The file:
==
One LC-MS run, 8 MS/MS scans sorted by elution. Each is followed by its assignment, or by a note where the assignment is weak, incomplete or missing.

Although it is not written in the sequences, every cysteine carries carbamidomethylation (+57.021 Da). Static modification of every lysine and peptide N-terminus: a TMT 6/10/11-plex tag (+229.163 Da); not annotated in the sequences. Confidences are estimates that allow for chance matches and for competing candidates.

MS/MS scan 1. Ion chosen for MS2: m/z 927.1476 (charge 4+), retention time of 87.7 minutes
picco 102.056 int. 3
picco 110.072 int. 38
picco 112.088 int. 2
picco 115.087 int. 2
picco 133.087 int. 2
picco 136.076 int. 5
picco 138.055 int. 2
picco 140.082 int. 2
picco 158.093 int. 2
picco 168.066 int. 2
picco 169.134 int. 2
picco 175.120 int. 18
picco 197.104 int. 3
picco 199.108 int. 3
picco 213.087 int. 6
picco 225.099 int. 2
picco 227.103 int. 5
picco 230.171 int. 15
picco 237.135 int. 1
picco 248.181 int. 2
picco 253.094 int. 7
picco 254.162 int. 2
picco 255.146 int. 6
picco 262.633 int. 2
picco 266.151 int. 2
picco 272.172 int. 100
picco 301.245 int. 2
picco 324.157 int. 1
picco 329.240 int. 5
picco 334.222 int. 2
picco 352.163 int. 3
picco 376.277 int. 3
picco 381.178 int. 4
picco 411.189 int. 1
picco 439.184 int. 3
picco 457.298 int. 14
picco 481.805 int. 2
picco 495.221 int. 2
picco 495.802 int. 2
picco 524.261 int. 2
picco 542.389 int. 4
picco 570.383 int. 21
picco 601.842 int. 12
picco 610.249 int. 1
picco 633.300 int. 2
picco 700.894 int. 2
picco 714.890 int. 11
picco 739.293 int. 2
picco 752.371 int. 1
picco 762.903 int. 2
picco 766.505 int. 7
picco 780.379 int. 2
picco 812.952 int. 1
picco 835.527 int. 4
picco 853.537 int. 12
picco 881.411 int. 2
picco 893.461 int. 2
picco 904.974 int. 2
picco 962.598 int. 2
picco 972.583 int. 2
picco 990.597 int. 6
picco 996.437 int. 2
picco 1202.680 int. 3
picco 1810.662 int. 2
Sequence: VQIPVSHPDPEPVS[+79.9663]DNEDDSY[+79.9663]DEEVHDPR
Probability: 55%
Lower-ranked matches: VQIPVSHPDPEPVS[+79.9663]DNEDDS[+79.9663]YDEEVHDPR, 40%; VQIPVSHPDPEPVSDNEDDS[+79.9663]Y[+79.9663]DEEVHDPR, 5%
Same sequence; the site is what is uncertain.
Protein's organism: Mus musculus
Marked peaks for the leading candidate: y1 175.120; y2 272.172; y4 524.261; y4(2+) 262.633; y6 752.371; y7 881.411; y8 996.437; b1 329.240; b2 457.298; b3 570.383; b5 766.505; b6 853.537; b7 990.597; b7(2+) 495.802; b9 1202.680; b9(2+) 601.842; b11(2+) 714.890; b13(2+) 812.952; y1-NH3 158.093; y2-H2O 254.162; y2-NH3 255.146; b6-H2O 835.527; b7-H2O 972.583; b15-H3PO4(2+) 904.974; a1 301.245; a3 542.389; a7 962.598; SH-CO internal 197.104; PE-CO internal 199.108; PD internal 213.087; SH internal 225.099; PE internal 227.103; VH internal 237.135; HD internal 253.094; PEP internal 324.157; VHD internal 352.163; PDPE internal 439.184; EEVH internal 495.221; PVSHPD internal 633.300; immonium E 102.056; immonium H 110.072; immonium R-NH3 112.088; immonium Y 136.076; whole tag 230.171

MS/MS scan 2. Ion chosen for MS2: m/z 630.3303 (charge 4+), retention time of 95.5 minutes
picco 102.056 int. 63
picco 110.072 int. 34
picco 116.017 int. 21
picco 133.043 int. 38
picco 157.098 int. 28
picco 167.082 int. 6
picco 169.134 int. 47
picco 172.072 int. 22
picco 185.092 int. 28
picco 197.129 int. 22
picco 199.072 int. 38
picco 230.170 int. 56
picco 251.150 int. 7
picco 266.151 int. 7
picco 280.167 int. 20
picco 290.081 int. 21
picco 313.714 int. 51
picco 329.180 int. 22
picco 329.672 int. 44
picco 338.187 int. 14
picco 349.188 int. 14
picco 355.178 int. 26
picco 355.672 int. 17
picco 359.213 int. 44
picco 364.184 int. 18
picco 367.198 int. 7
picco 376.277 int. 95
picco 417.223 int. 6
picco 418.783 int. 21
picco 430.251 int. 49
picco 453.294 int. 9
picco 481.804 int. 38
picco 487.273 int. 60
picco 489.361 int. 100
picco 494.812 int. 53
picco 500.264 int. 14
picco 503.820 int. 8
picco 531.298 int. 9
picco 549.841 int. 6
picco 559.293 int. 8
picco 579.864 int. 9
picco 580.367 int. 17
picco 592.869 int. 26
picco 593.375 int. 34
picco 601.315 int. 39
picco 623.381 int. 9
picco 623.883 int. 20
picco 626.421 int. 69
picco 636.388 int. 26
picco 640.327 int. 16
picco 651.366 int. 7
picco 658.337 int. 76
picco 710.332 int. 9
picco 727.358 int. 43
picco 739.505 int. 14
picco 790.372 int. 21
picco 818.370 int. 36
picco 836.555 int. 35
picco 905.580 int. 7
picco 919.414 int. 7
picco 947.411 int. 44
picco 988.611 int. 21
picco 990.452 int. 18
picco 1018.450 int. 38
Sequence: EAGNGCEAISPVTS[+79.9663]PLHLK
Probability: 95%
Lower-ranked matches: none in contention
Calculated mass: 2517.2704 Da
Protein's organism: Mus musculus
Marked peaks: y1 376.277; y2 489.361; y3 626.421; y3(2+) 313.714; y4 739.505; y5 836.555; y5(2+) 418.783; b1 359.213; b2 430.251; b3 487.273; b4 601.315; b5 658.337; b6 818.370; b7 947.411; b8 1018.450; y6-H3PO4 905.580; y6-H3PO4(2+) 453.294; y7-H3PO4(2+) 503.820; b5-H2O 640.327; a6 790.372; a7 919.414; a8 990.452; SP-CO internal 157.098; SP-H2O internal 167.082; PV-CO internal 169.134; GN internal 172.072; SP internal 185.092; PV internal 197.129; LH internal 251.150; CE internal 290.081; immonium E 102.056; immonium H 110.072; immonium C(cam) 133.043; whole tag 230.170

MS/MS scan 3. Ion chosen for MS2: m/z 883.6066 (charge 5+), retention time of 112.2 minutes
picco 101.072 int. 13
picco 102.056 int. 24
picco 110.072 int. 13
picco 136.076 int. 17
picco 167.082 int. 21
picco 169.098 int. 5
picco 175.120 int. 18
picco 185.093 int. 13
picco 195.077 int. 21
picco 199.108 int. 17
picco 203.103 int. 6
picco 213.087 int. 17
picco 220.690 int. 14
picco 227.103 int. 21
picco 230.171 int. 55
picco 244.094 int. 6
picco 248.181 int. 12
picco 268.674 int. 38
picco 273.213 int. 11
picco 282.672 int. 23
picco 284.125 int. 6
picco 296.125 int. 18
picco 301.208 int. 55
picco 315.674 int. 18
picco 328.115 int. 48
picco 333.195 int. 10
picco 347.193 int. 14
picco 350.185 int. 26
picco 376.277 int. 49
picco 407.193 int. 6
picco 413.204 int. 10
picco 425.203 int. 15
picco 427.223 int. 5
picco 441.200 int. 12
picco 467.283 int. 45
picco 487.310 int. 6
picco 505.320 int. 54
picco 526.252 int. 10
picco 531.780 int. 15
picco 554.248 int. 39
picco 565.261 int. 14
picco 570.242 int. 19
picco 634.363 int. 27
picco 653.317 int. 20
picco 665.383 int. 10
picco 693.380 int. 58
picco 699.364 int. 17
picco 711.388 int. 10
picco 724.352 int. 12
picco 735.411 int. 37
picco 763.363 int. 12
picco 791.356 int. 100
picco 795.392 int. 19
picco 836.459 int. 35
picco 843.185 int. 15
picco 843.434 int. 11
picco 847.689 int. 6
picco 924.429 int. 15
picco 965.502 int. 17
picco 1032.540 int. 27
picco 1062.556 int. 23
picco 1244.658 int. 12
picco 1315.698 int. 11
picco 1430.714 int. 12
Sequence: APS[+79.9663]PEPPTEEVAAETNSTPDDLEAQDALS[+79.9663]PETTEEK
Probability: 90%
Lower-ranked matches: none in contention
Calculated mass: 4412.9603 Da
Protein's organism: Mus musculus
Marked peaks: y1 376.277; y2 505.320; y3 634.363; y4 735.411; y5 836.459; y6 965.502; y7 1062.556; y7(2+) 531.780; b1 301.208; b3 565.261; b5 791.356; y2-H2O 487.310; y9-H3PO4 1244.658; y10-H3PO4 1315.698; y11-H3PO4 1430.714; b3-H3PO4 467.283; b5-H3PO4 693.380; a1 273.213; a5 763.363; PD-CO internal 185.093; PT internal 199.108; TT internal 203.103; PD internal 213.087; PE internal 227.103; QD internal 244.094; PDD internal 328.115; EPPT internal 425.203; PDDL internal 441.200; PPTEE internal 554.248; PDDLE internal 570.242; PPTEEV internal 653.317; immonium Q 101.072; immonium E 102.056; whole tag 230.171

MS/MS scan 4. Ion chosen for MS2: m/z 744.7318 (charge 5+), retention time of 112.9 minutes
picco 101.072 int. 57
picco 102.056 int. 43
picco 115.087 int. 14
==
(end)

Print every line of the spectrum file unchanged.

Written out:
One LC-MS run, 8 MS/MS scans sorted by elution. Each is followed by its assignment, or by a note where the assignment is weak, incomplete or missing.

Although it is not written in the sequences, every cysteine carries carbamidomethylation (+57.021 Da). Static modification of every lysine and peptide N-terminus: a TMT 6/10/11-plex tag (+229.163 Da); not annotated in the sequences. Confidences are estimates that allow for chance matches and for competing candidates.

MS/MS scan 1. Ion chosen for MS2: m/z 927.1476 (charge 4+), retention time of 87.7 minutes
picco 102.056 int. 3
picco 110.072 int. 38
picco 112.088 int. 2
picco 115.087 int. 2
picco 133.087 int. 2
picco 136.076 int. 5
picco 138.055 int. 2
picco 140.082 int. 2
picco 158.093 int. 2
picco 168.066 int. 2
picco 169.134 int. 2
picco 175.120 int. 18
picco 197.104 int. 3
picco 199.108 int. 3
picco 213.087 int. 6
picco 225.099 int. 2
picco 227.103 int. 5
picco 230.171 int. 15
picco 237.135 int. 1
picco 248.181 int. 2
picco 253.094 int. 7
picco 254.162 int. 2
picco 255.146 int. 6
picco 262.633 int. 2
picco 266.151 int. 2
picco 272.172 int. 100
picco 301.245 int. 2
picco 324.157 int. 1
picco 329.240 int. 5
picco 334.222 int. 2
picco 352.163 int. 3
picco 376.277 int. 3
picco 381.178 int. 4
picco 411.189 int. 1
picco 439.184 int. 3
picco 457.298 int. 14
picco 481.805 int. 2
picco 495.221 int. 2
picco 495.802 int. 2
picco 524.261 int. 2
picco 542.389 int. 4
picco 570.383 int. 21
picco 601.842 int. 12
picco 610.249 int. 1
picco 633.300 int. 2
picco 700.894 int. 2
picco 714.890 int. 11
picco 739.293 int. 2
picco 752.371 int. 1
picco 762.903 int. 2
picco 766.505 int. 7
picco 780.379 int. 2
picco 812.952 int. 1
picco 835.527 int. 4
picco 853.537 int. 12
picco 881.411 int. 2
picco 893.461 int. 2
picco 904.974 int. 2
picco 962.598 int. 2
picco 972.583 int. 2
picco 990.597 int. 6
picco 996.437 int. 2
picco 1202.680 int. 3
picco 1810.662 int. 2
Sequence: VQIPVSHPDPEPVS[+79.9663]DNEDDSY[+79.9663]DEEVHDPR
Probability: 55%
Lower-ranked matches: VQIPVSHPDPEPVS[+79.9663]DNEDDS[+79.9663]YDEEVHDPR, 40%; VQIPVSHPDPEPVSDNEDDS[+79.9663]Y[+79.9663]DEEVHDPR, 5%
Same sequence; the site is what is uncertain.
Protein's organism: Mus musculus
Marked peaks for the leading candidate: y1 175.120; y2 272.172; y4 524.261; y4(2+) 262.633; y6 752.371; y7 881.411; y8 996.437; b1 329.240; b2 457.298; b3 570.383; b5 766.505; b6 853.537; b7 990.597; b7(2+) 495.802; b9 1202.680; b9(2+) 601.842; b11(2+) 714.890; b13(2+) 812.952; y1-NH3 158.093; y2-H2O 254.162; y2-NH3 255.146; b6-H2O 835.527; b7-H2O 972.583; b15-H3PO4(2+) 904.974; a1 301.245; a3 542.389; a7 962.598; SH-CO internal 197.104; PE-CO internal 199.108; PD internal 213.087; SH internal 225.099; PE internal 227.103; VH internal 237.135; HD internal 253.094; PEP internal 324.157; VHD internal 352.163; PDPE internal 439.184; EEVH internal 495.221; PVSHPD internal 633.300; immonium E 102.056; immonium H 110.072; immonium R-NH3 112.088; immonium Y 136.076; whole tag 230.171

MS/MS scan 2. Ion chosen for MS2: m/z 630.3303 (charge 4+), retention time of 95.5 minutes
picco 102.056 int. 63
picco 110.072 int. 34
picco 116.017 int. 21
picco 133.043 int. 38
picco 157.098 int. 28
picco 167.082 int. 6
picco 169.134 int. 47
picco 172.072 int. 22
picco 185.092 int. 28
picco 197.129 int. 22
picco 199.072 int. 38
picco 230.170 int. 56
picco 251.150 int. 7
picco 266.151 int. 7
picco 280.167 int. 20
picco 290.081 int. 21
picco 313.714 int. 51
picco 329.180 int. 22
picco 329.672 int. 44
picco 338.187 int. 14
picco 349.188 int. 14
picco 355.178 int. 26
picco 355.672 int. 17
picco 359.213 int. 44
picco 364.184 int. 18
picco 367.198 int. 7
picco 376.277 int. 95
picco 417.223 int. 6
picco 418.783 int. 21
picco 430.251 int. 49
picco 453.294 int. 9
picco 481.804 int. 38
picco 487.273 int. 60
picco 489.361 int. 100
picco 494.812 int. 53
picco 500.264 int. 14
picco 503.820 int. 8
picco 531.298 int. 9
picco 549.841 int. 6
picco 559.293 int. 8
picco 579.864 int. 9
picco 580.367 int. 17
picco 592.869 int. 26
picco 593.375 int. 34
picco 601.315 int. 39
picco 623.381 int. 9
picco 623.883 int. 20
picco 626.421 int. 69
picco 636.388 int. 26
picco 640.327 int. 16
picco 651.366 int. 7
picco 658.337 int. 76
picco 710.332 int. 9
picco 727.358 int. 43
picco 739.505 int. 14
picco 790.372 int. 21
picco 818.370 int. 36
picco 836.555 int. 35
picco 905.580 int. 7
picco 919.414 int. 7
picco 947.411 int. 44
picco 988.611 int. 21
picco 990.452 int. 18
picco 1018.450 int. 38
Sequence: EAGNGCEAISPVTS[+79.9663]PLHLK
Probability: 95%
Lower-ranked matches: none in contention
Calculated mass: 2517.2704 Da
Protein's organism: Mus musculus
Marked peaks: y1 376.277; y2 489.361; y3 626.421; y3(2+) 313.714; y4 739.505; y5 836.555; y5(2+) 418.783; b1 359.213; b2 430.251; b3 487.273; b4 601.315; b5 658.337; b6 818.370; b7 947.411; b8 1018.450; y6-H3PO4 905.580; y6-H3PO4(2+) 453.294; y7-H3PO4(2+) 503.820; b5-H2O 640.327; a6 790.372; a7 919.414; a8 990.452; SP-CO internal 157.098; SP-H2O internal 167.082; PV-CO internal 169.134; GN internal 172.072; SP internal 185.092; PV internal 197.129; LH internal 251.150; CE internal 290.081; immonium E 102.056; immonium H 110.072; immonium C(cam) 133.043; whole tag 230.170

MS/MS scan 3. Ion chosen for MS2: m/z 883.6066 (charge 5+), retention time of 112.2 minutes
picco 101.072 int. 13
picco 102.056 int. 24
picco 110.072 int. 13
picco 136.076 int. 17
picco 167.082 int. 21
picco 169.098 int. 5
picco 175.120 int. 18
picco 185.093 int. 13
picco 195.077 int. 21
picco 199.108 int. 17
picco 203.103 int. 6
picco 213.087 int. 17
picco 220.690 int. 14
picco 227.103 int. 21
picco 230.171 int. 55
picco 244.094 int. 6
picco 248.181 int. 12
picco 268.674 int. 38
picco 273.213 int. 11
picco 282.672 int. 23
picco 284.125 int. 6
picco 296.125 int. 18
picco 301.208 int. 55
picco 315.674 int. 18
picco 328.115 int. 48
picco 333.195 int. 10
picco 347.193 int. 14
picco 350.185 int. 26
picco 376.277 int. 49
picco 407.193 int. 6
picco 413.204 int. 10
picco 425.203 int. 15
picco 427.223 int. 5
picco 441.200 int. 12
picco 467.283 int. 45
picco 487.310 int. 6
picco 505.320 int. 54
picco 526.252 int. 10
picco 531.780 int. 15
picco 554.248 int. 39
picco 565.261 int. 14
picco 570.242 int. 19
picco 634.363 int. 27
picco 653.317 int. 20
picco 665.383 int. 10
picco 693.380 int. 58
picco 699.364 int. 17
picco 711.388 int. 10
picco 724.352 int. 12
picco 735.411 int. 37
picco 763.363 int. 12
picco 791.356 int. 100
picco 795.392 int. 19
picco 836.459 int. 35
picco 843.185 int. 15
picco 843.434 int. 11
picco 847.689 int. 6
picco 924.429 int. 15
picco 965.502 int. 17
picco 1032.540 int. 27
picco 1062.556 int. 23
picco 1244.658 int. 12
picco 1315.698 int. 11
picco 1430.714 int. 12
Sequence: APS[+79.9663]PEPPTEEVAAETNSTPDDLEAQDALS[+79.9663]PETTEEK
Probability: 90%
Lower-ranked matches: none in contention
Calculated mass: 4412.9603 Da
Protein's organism: Mus musculus
Marked peaks: y1 376.277; y2 505.320; y3 634.363; y4 735.411; y5 836.459; y6 965.502; y7 1062.556; y7(2+) 531.780; b1 301.208; b3 565.261; b5 791.356; y2-H2O 487.310; y9-H3PO4 1244.658; y10-H3PO4 1315.698; y11-H3PO4 1430.714; b3-H3PO4 467.283; b5-H3PO4 693.380; a1 273.213; a5 763.363; PD-CO internal 185.093; PT internal 199.108; TT internal 203.103; PD internal 213.087; PE internal 227.103; QD internal 244.094; PDD internal 328.115; EPPT internal 425.203; PDDL internal 441.200; PPTEE internal 554.248; PDDLE internal 570.242; PPTEEV internal 653.317; immonium Q 101.072; immonium E 102.056; whole tag 230.171

MS/MS scan 4. Ion chosen for MS2: m/z 744.7318 (charge 5+), retention time of 112.9 minutes
picco 101.072 int. 57
picco 102.056 int. 43
picco 115.087 int. 14